there is a way to make a pointer and then edit the content of what that pointer points to using a function:
void func (char *p)
p[index_of_element] = 'A';
ptr =(char *) malloc (size_of_an_element * number_of_elements);
// content of what ptr points to is now changed and can be used normally
that would be using a dynamic allocation and last post wasnt quite dynamical allocation but creating an array in function and then saving it using return.
Yes, that is easily possible. Just use a pointer to a pointer.
Basically, in the same way a pointer can "point" to a piece of memory that holds some data (like an int or a char), a pointer can "point" to another pointer. Basically, you pass a pointer to a pointer as an argument to the function, and you dereference that crazy thing to get a plain old pointer. The cool thing is that it *will* change the original pointer. (This craziness is required for the same reason you can't just modify non-array data passed as parameters.)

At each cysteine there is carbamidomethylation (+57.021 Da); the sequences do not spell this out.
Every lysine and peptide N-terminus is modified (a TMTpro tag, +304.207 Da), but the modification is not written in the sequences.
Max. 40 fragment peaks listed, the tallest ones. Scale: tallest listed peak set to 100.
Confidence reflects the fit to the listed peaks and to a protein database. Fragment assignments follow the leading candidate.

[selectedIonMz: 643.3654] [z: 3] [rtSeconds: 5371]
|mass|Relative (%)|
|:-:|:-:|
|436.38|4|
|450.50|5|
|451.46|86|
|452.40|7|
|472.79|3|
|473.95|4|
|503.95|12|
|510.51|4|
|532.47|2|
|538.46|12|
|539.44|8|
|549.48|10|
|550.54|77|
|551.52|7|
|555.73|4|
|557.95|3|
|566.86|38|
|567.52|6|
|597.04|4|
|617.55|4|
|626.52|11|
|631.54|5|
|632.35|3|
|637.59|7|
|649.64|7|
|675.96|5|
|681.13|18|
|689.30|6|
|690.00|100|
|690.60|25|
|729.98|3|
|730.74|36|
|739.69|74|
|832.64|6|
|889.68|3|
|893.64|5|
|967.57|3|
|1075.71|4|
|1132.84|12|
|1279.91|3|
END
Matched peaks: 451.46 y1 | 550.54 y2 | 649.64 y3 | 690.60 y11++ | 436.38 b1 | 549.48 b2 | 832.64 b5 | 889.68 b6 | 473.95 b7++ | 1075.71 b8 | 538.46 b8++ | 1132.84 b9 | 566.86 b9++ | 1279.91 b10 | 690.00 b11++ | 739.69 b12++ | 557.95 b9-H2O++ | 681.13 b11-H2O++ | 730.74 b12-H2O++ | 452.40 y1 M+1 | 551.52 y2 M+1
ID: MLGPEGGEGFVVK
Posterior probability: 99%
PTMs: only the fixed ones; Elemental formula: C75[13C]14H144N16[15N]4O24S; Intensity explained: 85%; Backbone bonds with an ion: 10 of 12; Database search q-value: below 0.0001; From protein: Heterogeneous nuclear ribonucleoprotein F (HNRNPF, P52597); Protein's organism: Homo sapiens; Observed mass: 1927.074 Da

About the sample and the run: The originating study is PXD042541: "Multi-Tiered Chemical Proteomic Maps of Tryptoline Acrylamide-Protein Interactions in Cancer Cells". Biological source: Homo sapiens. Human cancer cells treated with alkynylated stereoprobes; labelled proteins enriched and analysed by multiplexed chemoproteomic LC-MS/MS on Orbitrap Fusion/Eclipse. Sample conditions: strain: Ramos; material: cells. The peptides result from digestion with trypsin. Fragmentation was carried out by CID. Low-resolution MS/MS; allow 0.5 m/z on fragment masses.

Here's an example of a function that would allocate memory for a char pointer.
void alloc_char(char **cp)
*cp = (char *)malloc(sizeof(char));
int main(int argc, char *argv)
/* We pass the address of the pointer so that we can modify the original copy! */
alloc_char(&my_char); // &my_char is a char **
/* Don't forget to free! */